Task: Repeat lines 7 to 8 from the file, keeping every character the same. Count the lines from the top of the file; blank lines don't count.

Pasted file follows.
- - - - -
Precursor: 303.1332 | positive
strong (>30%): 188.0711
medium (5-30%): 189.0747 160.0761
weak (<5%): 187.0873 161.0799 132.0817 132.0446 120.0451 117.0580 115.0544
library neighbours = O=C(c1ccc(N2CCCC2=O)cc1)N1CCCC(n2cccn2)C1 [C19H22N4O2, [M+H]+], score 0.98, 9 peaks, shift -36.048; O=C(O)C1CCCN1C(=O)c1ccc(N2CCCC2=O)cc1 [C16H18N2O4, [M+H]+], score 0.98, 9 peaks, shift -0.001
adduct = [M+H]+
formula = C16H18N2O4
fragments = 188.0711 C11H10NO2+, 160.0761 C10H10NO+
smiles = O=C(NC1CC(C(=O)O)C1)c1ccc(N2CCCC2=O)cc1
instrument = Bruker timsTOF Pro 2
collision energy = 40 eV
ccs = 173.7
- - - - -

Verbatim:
formula = C16H18N2O4
fragments = 188.0711 C11H10NO2+, 160.0761 C10H10NO+